A far-reaching budget deal to help move Washington forward is tantalizingly close.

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THE state Capitol dome in Olympia could be mistaken for a pressure cooker. Just 10 days remain until a partial state government shutdown closes parks and frees felons from supervision. Budget negotiations toward the 2015-17 biennium have been gridlocked.

On Friday, Gov. Jay Inslee opened a relief valve byreaching across the aisle and offering to compromise. He effectively killed a capital-gains-tax proposal beloved by his fellow Democrats who wanted it for the operating budget. But surging state tax revenue made that questionable. And Inslee widened the path toward compromise by giving a nod of approval to the Republicans’ boldest plan this year: a significant cut in college tuition.

The path toward the middle would require the Senate Republican caucus to agree to close some tax loopholes, which they’ve said they’d be willing to do. And the House Democratic caucus would have to acknowledge they’ve been outsmarted this session by a more disciplined GOP caucus.

At risk of getting lost in this double-overtime session are two other must-haves. To keep Washington moving, lawmakers must pass a $15 billion transportation package, which would complete the Highway 520 bridge and offer better connecting roadways to the ports of Seattle and Tacoma.

Years of negotiations between the Democratic-led House and Republican-led Senate have forged agreement on nearly all key elements of the transportation package. But House Democratic leadership canceled transportation negotiations this week because of the stalled operating-budget talks. That was a mistake and increases the risk the package will fall to the side in the closing days of the session. Inslee said he was “very concerned” about that happening.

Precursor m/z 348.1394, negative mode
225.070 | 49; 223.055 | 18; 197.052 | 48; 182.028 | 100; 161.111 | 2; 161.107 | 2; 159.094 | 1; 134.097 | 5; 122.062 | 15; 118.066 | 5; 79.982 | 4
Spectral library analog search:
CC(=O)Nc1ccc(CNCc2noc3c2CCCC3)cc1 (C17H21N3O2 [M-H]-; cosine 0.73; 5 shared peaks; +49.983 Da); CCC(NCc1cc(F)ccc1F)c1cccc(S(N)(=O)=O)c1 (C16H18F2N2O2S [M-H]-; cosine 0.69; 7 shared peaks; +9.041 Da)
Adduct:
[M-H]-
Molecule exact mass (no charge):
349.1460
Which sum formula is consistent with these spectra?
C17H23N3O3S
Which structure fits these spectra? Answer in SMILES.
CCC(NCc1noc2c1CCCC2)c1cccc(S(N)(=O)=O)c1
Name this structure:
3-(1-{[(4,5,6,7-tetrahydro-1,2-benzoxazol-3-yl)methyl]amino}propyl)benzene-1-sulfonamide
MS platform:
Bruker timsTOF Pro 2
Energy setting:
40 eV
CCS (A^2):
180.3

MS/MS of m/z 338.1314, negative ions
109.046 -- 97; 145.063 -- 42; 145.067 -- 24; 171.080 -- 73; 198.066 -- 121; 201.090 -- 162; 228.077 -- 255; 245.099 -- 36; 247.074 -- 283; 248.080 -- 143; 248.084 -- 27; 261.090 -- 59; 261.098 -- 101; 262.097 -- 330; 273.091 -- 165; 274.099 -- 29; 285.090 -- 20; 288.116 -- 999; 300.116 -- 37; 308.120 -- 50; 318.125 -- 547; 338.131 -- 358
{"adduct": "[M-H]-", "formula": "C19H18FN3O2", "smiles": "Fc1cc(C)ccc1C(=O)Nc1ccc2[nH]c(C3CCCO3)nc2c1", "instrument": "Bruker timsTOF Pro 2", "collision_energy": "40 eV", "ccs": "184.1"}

The Legislature also is at risk of failing to make progress on an important reform of school financing. The Supreme Court’s McCleary order criticized the state’s current funding system, which shifts nearly one-third of teachers’ salaries onto local school-district levies. Voter approval of those levies varies statewide, creating have and have-not districts and sets up a fundamental inequity, which the court warned must be fixed.

A bipartisan group of Senators have reached general agreement on a complicated way to fix the imbalance, but haven’t agreed how to fund it. The Seattle Times editorial board sides with the Democrats’ preferred funding source — a capital-gains tax — so long as those revenues are dedicated to a restructured school-finance system and have strict spending controls.

It is now clear the levy reform work won’t fully yield fruit this year, but the bipartisan work in the Senate should be the foundation for future legislation. The state Supreme Court may yet rebuke the Legislature and Inslee for failing to make levy reform a bigger priority.

The 2015 legislative session is poised to produce a very solid spending plan for education.”

However, the 2015 legislative session is poised to produce a very solid spending plan for education. At least $1.3 billion in new spending would limit K-3 class sizes and pay for statewide all-day kindergarten. A big expansion of early learning and a lifeline for the beleaguered mental-health system also are assured, and state workers and teachers could get raises.

And, thanks to the GOP plan, college students and their parents could get a historic tuition cut. To get all this done, lawmakers must meet in the middle in the next week, then go home.